Monday, October 11, 2010

No Cost Of Living Increase For Social Security Pensioners

Washington, D.C. - With perfect timing, the federal government announced over the weekend there will be no cost-of-living increase in Social Security benefits for the second year in a row.

According to economic experts, there are more people signing up early for the supplemental annuity income at this time than ever before because employment is so difficult to obtain.

This marks only the second year – in a row – that no increase has been granted since such inflation-weighted increases were introduced in 1975.

Social Security was the primary source of income for 64 percent of retirees who got benefits in 2008, according to the agency that administers the trust fund which governs the annuity accounts. More than 58.7 million persons receive Social Security or Social Supplemental Income. The average benefit is about $1,072 per month

When it became clear a COLA would not be granted, President Barack Obama attempted to stir Congress to grant a second $250 economic stimulus payment. A proposal by Senator Bernie Sanders died in committee when Senator Joe Lieberman joined Republicans to block it. Sen. Olympia Snowe of Maine was the only Republican to support the proposition.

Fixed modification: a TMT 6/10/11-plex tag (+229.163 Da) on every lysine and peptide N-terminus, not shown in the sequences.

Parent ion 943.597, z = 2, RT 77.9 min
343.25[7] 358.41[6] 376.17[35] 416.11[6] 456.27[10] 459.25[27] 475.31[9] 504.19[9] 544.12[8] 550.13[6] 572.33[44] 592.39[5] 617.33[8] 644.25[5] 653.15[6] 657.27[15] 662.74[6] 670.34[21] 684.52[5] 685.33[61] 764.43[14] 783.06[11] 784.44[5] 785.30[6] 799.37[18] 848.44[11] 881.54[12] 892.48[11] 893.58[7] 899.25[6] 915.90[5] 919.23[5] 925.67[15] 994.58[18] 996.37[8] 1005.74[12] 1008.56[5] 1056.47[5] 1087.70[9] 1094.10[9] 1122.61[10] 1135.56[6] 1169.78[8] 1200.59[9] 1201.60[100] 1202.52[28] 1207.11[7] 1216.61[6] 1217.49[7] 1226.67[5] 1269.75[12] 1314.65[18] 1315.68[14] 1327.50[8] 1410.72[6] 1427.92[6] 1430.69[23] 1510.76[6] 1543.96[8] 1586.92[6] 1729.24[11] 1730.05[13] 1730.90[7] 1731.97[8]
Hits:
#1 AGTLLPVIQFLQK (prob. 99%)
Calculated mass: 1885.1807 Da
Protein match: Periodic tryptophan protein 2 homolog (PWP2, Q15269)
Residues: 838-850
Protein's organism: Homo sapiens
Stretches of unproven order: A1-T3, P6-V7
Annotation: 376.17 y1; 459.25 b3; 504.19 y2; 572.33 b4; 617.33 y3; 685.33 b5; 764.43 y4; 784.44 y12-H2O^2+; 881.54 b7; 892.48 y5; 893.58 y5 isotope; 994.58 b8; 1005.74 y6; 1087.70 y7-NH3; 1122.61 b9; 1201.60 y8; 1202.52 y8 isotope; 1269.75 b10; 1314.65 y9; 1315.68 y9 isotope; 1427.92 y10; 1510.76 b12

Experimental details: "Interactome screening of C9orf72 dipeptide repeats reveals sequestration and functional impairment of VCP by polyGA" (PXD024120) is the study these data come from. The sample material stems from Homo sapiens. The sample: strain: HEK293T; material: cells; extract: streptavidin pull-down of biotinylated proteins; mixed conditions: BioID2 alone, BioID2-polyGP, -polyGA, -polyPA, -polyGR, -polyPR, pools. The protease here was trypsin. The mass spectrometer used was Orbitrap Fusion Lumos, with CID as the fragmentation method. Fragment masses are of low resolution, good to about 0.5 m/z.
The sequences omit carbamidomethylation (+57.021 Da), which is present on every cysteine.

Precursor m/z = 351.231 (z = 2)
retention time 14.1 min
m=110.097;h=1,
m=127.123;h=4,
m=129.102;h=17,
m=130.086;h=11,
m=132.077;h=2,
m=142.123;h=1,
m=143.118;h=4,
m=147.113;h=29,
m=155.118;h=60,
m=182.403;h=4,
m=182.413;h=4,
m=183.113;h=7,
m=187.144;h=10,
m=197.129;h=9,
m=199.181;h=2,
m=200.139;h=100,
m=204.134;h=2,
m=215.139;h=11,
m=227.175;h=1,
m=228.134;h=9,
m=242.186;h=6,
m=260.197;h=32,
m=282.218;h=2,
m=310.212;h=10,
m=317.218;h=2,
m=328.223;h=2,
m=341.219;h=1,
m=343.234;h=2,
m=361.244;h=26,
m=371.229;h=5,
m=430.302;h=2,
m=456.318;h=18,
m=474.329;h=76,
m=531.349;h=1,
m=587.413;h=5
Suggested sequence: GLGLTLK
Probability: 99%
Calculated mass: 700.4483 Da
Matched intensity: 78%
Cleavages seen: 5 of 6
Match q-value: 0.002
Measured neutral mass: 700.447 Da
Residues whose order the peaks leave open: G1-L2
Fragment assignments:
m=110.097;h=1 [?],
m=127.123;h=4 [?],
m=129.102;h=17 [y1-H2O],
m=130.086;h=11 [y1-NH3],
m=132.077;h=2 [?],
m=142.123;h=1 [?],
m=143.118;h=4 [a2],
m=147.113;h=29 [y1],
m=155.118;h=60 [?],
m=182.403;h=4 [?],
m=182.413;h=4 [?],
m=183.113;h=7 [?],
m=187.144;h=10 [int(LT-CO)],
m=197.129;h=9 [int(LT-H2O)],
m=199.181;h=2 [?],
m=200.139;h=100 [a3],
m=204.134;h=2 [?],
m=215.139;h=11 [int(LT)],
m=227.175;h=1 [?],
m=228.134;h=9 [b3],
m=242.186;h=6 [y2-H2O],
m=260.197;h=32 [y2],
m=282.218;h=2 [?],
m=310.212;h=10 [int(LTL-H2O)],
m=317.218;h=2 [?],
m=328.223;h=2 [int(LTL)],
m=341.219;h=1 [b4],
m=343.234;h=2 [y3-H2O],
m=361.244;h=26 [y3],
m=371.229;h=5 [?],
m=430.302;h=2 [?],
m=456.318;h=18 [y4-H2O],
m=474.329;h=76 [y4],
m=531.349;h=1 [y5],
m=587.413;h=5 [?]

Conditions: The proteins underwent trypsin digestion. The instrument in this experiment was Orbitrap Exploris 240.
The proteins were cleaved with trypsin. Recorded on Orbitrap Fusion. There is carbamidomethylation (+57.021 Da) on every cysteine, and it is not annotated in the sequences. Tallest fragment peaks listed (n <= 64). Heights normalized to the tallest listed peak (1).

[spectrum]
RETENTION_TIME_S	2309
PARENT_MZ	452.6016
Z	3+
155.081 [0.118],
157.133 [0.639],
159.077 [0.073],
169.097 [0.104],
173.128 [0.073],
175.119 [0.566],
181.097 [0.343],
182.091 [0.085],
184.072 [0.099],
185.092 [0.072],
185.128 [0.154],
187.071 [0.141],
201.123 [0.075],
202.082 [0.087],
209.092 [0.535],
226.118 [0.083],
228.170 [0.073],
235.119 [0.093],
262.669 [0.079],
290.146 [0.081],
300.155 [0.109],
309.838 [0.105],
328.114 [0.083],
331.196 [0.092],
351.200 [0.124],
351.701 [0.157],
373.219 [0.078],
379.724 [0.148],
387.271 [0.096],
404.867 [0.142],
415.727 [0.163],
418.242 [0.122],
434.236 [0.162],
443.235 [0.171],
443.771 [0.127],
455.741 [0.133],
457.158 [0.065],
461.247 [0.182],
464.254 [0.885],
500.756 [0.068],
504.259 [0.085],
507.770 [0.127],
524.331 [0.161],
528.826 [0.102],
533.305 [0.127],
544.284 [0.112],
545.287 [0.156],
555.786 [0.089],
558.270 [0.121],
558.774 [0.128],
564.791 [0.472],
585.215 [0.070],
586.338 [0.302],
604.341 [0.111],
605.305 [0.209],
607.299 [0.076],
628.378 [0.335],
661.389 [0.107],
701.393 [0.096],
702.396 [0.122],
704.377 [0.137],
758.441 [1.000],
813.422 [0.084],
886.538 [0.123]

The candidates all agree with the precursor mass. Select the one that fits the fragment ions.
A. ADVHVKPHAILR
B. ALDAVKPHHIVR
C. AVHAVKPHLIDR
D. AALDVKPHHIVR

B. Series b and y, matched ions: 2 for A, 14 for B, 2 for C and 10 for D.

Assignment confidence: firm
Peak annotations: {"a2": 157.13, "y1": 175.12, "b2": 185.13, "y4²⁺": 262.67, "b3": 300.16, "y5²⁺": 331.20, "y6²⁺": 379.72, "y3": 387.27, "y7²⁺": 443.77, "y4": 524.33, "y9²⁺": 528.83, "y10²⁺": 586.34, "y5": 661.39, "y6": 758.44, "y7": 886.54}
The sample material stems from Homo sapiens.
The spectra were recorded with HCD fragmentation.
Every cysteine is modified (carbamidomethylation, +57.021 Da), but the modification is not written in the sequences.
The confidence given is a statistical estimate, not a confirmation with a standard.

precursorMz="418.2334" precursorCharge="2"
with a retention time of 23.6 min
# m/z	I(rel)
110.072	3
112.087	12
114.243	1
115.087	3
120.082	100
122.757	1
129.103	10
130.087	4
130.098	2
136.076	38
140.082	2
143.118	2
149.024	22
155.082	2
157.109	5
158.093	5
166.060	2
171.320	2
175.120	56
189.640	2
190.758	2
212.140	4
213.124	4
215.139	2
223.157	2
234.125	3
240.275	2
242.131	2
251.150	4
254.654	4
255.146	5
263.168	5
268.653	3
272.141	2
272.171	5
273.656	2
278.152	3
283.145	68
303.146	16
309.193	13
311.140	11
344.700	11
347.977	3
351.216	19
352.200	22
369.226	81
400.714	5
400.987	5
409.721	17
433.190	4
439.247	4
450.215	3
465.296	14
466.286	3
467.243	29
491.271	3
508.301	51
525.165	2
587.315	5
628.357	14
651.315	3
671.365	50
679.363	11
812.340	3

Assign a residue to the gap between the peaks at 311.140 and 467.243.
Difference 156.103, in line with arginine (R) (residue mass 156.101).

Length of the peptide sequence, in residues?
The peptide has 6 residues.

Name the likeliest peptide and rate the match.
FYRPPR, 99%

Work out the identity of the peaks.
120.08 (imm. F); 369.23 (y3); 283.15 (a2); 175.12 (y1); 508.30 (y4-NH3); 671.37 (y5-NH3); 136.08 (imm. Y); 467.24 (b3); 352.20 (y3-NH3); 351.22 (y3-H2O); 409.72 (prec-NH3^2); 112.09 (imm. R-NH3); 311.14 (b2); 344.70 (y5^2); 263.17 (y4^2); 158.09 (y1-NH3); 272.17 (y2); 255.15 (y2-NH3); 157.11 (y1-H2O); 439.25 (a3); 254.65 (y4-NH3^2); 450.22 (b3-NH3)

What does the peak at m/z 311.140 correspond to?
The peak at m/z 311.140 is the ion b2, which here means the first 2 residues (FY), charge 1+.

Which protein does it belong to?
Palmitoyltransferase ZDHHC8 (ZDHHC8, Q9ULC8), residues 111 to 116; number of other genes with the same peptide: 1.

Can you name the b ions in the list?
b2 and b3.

“I do think there's going to be a political fallout,” Senator Sanders said.

Federal law requires the Social Security Administration to base annual payment increases on the Consumer Price Index for the Urban Wage Earners and Clerical Workers, which measures inflation.

Officials compare inflation in the third quarter of each year – the months of July, August and September – with the same months in the previous year.

If inflation increases from year to year, Social Security recipients automatically get higher payments, starting in January. If inflation is negative, the payments stay unchanged.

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